Enter, Rejoice, and Come In

A Religious Education Message from Gina

Dear Friends,

I’ve been thinking about friendship a lot lately. In fact, friendship has been the focus of much of our Religious Education programming over the past month. We worked together to make a friendship fruit salad, created friendship posters, designed beaded safety pins for a Friendship Pin Communion, and discussed how being a good friend is a common theme in all seven UU principles. We shared books with one another in a book swap, made a friendship video, played cooperative games, and with the help of some fabulous volunteers we sang and drummed together. We also read several books about friendship, including The Invisible Boy by Trudy Ludwig, which was everyone’s favorite. The book tells the story of Brian, a boy who feels so lonely he is practically invisible. At the start of this picture book Brian is shown in an almost transparent shade of grey, while the rest of the world is in color, emphasizing his isolation. But when someone reaches out to Brian in friendship, color begins to creep in. By the end of the story, Brian has become part of a circle of friends, and he is revealed in bright, vivid colors. No longer is he an invisible boy!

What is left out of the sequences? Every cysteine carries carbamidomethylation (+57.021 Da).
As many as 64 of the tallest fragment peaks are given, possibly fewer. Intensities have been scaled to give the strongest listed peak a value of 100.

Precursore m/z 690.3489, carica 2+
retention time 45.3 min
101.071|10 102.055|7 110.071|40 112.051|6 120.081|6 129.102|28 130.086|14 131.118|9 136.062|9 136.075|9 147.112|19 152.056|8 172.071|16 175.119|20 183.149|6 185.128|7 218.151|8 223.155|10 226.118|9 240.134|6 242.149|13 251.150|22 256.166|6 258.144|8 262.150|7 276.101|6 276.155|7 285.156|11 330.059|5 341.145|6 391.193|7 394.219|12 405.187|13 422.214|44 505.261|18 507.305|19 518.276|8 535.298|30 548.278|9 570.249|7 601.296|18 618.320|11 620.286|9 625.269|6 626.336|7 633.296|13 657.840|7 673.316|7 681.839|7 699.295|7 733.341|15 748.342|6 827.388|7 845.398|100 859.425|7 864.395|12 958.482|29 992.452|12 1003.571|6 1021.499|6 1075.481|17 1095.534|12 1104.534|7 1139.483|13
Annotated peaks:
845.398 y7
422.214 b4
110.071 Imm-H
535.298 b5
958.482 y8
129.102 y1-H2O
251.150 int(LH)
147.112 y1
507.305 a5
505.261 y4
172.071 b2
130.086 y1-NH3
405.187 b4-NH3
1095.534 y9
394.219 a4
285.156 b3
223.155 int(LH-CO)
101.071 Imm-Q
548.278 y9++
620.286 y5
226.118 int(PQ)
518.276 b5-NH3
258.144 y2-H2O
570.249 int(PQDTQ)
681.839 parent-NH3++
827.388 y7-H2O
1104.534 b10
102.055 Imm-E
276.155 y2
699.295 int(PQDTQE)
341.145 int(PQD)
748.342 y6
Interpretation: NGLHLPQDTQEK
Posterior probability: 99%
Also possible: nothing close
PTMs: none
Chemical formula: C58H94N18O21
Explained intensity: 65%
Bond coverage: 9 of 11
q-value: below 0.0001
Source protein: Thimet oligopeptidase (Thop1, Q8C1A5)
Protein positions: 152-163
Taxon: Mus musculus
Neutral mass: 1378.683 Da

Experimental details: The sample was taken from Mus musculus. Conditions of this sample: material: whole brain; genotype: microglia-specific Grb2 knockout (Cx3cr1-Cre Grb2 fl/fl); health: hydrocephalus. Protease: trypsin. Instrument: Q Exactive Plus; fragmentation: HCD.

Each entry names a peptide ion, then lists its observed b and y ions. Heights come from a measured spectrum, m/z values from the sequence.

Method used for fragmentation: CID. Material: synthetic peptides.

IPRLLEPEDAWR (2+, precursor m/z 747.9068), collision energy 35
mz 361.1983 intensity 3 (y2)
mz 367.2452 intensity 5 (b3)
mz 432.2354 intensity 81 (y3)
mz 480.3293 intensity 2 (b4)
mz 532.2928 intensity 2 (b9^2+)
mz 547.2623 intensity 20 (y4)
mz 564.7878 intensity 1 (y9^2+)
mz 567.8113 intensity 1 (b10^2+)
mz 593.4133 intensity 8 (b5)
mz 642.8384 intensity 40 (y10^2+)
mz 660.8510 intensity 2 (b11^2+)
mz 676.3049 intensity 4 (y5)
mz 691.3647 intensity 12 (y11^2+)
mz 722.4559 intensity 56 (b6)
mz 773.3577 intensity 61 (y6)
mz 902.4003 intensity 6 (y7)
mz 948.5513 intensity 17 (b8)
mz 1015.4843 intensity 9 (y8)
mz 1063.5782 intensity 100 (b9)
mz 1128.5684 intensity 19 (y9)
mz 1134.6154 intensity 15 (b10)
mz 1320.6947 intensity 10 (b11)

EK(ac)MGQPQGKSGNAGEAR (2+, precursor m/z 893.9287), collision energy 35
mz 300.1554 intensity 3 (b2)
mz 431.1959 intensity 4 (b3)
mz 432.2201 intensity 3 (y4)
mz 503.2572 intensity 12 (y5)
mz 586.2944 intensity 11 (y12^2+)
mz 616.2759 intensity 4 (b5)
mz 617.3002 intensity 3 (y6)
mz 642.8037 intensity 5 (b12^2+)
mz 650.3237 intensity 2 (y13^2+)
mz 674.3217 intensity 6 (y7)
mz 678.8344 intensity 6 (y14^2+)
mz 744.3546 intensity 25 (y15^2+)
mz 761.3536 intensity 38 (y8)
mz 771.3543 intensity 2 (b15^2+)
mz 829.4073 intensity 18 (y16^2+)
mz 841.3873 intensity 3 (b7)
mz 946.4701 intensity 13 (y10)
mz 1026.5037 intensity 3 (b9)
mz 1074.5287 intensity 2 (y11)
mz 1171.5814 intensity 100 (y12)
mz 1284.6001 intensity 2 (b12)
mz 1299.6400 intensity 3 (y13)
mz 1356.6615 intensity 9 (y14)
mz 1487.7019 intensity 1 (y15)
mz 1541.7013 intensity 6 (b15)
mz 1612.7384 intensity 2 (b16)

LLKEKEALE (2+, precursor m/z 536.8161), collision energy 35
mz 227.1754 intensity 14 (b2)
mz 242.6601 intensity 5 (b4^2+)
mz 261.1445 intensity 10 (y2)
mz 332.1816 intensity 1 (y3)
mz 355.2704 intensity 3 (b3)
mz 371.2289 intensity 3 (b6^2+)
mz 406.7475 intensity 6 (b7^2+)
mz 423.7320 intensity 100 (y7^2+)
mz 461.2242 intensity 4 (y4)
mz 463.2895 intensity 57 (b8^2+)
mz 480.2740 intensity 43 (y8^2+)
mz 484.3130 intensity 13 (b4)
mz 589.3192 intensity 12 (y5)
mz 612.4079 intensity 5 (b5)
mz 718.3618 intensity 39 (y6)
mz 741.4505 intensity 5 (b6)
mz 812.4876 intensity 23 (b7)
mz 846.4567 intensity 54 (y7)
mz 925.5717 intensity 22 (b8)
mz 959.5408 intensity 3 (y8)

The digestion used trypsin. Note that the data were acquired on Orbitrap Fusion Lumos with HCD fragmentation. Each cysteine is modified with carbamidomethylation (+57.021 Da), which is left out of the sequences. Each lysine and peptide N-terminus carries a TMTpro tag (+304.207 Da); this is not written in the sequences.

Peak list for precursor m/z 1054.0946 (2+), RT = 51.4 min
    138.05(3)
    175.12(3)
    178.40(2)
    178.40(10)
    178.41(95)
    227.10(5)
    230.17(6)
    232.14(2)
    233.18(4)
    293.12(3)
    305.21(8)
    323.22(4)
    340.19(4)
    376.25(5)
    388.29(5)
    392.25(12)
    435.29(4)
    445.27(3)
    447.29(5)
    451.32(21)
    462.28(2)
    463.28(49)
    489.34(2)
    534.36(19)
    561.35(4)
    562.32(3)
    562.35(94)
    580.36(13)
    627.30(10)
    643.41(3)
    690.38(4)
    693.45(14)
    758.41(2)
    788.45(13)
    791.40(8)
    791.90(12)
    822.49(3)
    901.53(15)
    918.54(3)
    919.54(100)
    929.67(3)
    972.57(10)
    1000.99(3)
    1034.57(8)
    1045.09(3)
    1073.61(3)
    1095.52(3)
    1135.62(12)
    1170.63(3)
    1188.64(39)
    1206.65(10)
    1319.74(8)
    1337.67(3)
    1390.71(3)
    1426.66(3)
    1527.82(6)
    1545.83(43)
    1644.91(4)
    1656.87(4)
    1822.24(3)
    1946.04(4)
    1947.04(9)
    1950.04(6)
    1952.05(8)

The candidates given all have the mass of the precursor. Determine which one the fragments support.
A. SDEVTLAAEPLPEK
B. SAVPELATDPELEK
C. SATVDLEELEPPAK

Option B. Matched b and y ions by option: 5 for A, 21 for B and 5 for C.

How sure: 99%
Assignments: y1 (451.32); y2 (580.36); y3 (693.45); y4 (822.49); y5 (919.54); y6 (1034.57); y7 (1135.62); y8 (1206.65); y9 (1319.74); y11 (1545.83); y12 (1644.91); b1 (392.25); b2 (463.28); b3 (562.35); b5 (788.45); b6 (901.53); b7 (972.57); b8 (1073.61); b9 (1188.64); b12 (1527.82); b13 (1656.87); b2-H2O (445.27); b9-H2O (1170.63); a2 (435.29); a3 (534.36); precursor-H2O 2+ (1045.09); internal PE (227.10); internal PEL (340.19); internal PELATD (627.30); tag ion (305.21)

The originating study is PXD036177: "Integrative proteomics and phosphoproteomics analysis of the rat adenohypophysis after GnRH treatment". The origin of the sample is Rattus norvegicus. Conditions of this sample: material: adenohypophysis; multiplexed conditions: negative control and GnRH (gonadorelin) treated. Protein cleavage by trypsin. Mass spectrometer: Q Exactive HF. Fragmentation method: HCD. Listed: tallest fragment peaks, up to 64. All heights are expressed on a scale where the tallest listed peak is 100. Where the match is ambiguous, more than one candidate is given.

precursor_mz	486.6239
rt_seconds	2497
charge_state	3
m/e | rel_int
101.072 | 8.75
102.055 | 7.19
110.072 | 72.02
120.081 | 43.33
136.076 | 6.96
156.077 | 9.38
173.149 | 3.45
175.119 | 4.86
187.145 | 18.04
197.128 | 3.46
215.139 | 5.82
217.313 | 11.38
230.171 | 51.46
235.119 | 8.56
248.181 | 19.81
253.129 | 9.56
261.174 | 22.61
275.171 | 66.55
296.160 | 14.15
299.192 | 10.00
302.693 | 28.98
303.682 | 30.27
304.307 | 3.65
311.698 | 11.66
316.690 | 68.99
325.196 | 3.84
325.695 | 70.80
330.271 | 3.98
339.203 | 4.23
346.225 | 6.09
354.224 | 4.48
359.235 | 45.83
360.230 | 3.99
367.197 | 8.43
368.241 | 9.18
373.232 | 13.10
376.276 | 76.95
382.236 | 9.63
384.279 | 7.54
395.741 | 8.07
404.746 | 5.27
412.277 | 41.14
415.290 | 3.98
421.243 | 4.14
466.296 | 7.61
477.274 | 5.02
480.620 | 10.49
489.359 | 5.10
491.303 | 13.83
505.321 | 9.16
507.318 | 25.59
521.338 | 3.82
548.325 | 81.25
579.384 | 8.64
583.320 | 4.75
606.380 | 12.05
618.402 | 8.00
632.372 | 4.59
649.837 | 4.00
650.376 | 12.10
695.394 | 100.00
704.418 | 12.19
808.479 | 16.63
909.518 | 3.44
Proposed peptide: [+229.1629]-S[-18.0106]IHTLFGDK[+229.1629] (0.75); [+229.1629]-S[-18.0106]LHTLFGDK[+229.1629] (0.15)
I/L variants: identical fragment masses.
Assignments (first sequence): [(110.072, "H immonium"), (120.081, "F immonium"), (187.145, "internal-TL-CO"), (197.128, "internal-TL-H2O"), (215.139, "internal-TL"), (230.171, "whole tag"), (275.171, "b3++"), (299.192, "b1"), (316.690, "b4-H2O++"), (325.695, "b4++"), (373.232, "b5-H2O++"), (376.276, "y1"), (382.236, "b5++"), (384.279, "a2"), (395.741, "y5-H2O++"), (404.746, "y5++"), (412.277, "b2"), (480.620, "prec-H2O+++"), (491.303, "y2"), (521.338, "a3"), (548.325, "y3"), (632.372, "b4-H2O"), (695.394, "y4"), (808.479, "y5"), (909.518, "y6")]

I suspect the reason children—and adults—respond so well to this story is because its message is universal. Everyone, even the tiniest baby, knows the comfort and joy that come from love and connection, and the loneliness and fear that come from rejection and lack of connection. Only when others truly see us can we feel loved. Only when our hearts feel connected to others can we thrive and shine in full, glorious color.

As members of a beloved community, we at UUS:E can give that gift to one another—the gift of being truly seen. As Director of Religious Education I am privileged to witness this happening all the time. (And oh, what a privilege it is!) When a child shares a joy or concern during children’s worship they are celebrated or held in love by their peers and their teachers. And in this way that child is seen. When a parent acknowledges being exhausted from a week of caring for two toddlers with a stomach bug, another parent among the group can always be counted on to offer help or kind, loving words. And in this way that parent is seen.

We all deserve to know the joy of connection, the comfort of love, the gratification of friendship, and the awesome fulfillment of being truly seen. May each of us know it, and may each of us give that gift to one another.


Gina Campellone, Director of Religious EducationBe well and be loved,

Gina Campellone